Dazzle Your Donor Prospects with an Upgraded LinkedIn Headline

Many major gift officers don’t realize that one of the things some wealthy donor prospects do after receiving a first communication from you is to check out your LinkedIn profile. And the first things they tend to notice are the photo, the banner, and your LinkedIn headline.

Your LinkedIn headline is your first message to anyone who sees your profile. This is your introduction. If you were at a networking event, this is what you would say after saying your name.

For many major gift officers, their LinkedIn headlines, as well as the rest of their profiles, are a missed opportunity to intrigue new donor prospects. Most people just list their job title here. But you can and should do so much more than that.


Because 41% of LinkedIn users are millionaires, and 40% check it every day. LinkedIn is the businessperson’s social media platform. It’s for professionals, and many of your major donors and prospects fit this description.

Thus, your LinkedIn profile should not be written like a resume. You aren’t on there to get a job. You’re on there as a resource for donors and supporters. This is an effective channel for making outreach to new prospects.

So, let’s do a quick tutorial on how to spruce up your LinkedIn headline.

What Is a LinkedIn Headline?

You can see an example in this LinkedIn profile below.

This text appears right below your name. When you invite someone to connect with you or when you send an InMail message, they will see your name and the first nine words of your LinkedIn headline.

The Top Strategy for Upgrading Your LinkedIn Headline

You want prospects who find you on LinkedIn to feel more interest and excitement about hearing from you after reading your profile.

You want them to react with something like “Oh good, that person can benefit me,” or ,”That person sounds like someone I’d want helping me.” You do not want them to react by thinking, “What does that mean?” And you don’t want a headline so bland that it barely registers with them.

Your headline needs to get their attention and make them more likely to want to accept your outreach.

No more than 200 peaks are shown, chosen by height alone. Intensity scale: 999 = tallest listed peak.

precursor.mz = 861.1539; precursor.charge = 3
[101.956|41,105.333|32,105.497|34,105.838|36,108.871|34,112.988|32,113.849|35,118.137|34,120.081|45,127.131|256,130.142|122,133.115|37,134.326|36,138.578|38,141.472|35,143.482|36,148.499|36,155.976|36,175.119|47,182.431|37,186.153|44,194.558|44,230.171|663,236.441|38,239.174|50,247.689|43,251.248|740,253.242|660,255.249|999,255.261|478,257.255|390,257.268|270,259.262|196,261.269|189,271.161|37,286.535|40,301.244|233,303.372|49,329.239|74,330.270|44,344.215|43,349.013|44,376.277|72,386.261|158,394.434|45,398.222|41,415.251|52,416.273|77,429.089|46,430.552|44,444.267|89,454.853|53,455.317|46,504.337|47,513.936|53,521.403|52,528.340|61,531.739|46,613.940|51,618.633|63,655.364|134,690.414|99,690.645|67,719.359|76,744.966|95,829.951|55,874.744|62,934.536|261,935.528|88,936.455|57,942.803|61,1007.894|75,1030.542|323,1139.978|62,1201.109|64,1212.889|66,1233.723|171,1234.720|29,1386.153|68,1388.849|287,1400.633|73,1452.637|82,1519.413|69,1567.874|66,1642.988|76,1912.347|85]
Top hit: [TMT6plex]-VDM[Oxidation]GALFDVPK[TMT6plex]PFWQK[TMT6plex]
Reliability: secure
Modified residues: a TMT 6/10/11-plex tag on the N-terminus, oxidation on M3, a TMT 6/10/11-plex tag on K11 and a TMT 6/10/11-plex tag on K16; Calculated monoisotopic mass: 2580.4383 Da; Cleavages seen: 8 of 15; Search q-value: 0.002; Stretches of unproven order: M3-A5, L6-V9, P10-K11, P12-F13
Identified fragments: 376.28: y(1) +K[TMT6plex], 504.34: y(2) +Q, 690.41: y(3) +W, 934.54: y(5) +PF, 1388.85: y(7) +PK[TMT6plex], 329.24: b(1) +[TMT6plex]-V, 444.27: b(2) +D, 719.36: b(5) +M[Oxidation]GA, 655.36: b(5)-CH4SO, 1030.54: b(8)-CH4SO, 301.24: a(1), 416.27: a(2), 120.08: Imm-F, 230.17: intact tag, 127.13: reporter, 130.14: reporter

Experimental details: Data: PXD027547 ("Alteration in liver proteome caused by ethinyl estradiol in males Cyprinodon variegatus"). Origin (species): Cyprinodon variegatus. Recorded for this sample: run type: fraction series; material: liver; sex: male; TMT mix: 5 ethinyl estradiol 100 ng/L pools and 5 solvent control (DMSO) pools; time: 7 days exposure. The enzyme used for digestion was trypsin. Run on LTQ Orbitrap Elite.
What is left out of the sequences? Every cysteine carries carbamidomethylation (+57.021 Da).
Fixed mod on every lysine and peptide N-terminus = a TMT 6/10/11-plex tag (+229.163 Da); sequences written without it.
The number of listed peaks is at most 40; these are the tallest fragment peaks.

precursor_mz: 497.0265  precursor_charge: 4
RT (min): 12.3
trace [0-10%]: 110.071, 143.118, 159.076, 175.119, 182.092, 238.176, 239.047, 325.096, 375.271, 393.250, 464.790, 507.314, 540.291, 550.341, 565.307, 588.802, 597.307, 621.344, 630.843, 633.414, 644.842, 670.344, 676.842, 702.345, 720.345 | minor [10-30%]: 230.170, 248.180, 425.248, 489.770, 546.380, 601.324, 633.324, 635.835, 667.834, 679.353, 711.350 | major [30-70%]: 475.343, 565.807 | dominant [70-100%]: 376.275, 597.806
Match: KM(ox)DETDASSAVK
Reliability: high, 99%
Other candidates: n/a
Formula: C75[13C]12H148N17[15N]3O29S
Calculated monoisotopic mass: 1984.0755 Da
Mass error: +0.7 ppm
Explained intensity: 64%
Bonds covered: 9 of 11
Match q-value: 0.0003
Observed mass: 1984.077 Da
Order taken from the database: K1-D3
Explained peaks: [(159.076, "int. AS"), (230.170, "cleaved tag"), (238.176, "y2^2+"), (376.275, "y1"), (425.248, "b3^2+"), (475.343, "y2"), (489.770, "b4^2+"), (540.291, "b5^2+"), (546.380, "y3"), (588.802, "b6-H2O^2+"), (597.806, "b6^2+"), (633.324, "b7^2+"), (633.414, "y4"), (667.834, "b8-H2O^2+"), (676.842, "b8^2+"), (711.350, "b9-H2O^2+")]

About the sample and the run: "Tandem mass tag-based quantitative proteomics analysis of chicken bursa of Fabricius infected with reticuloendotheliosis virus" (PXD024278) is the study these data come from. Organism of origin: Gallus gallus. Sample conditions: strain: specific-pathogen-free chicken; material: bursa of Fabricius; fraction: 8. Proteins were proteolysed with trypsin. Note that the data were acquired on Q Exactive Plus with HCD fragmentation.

The general template I recommend here highlights the value you deliver. My LinkedIn headline follows this strategy, and it is an excellent approach for gift officers to use too.

Mine says, “We help fundraisers land meetings with major donors/supporters when they are ready to give.” If I had more room I would have added our money back guarantee—10-to-1 return on your investment (which we offer because our system has never failed). So I opted to include our URL instead.

Mine is sort of a variation on the problem-solution strategy. Here, you don’t explicitly state the problem. It is implied in the text, which focuses instead on a desirable outcome.

The problem is getting meetings with wealthy donors and supporters. The solution is what I provide, with the additional detail of “when they are ready to give,” which implies our approach is different from the norm and very specific, which it is. Our unique offer is helping gift officers get meetings with warm major donor prospects at low cost with ROI guaranteed.

This LinkedIn headline strategy works well when you have something unique to offer your audience. And as a major gifts officer, you do.

So, what are your donors’ needs? What makes it difficult to make a major gift? What do they want?

For example, a gift officer’s headline could be:

“I help people make transformational gifts and feel great throughout the experience.”

In that headline, the problem is that too often, the giving experience isn’t enjoyable. It’s a chore, a slog, and they’re relieved when it’s finally over. That may or may not resonate with you.

But remember – this isn’t about you. It’s about your prospects and major donors. What do you want them to feel and think when they find your LinkedIn profile or receive a message from you? This example headline promises an outcome very different from what they may be used to, and much more desirable.

Charitable giving researcher Dr. Russell James likes phrases such as these:

  • I work for [charity name]. I show our donors how to give smarter
  • I teach donors how to get special tax benefits
  • I help people donate weird assets

Each of these statements appeals to a different need, so it depends on your emphasis or specialty as a gift officer.

Figure out a way to express the unique, tailored, and targeted service you provide in a way that appeals to your ideal prospects, and fit it into the confines of a LinkedIn headline.

Speaking of LinkedIn Headlines…

Since we brought it up, if my own LinkedIn headline intrigued you, spend some time on our site and learn a bit more about how our innovative software works.

We automate huge parts of the donor identification, qualification, and pre-cultivation processes. That saves tons of time for your gift officers, and results in them meeting almost exclusively with warm prospects who want to hear from them and are ready to consider making a gift.

Our system generates so much revenue for nonprofits that we offer a 10:1 ROI Guarantee. Yes – your organization will make at least 10 times what you spend on our software.

Want to see how we do it? Learn more about how we automate donor qualification.

Or, click below to sign up for a free demo and see how the software works.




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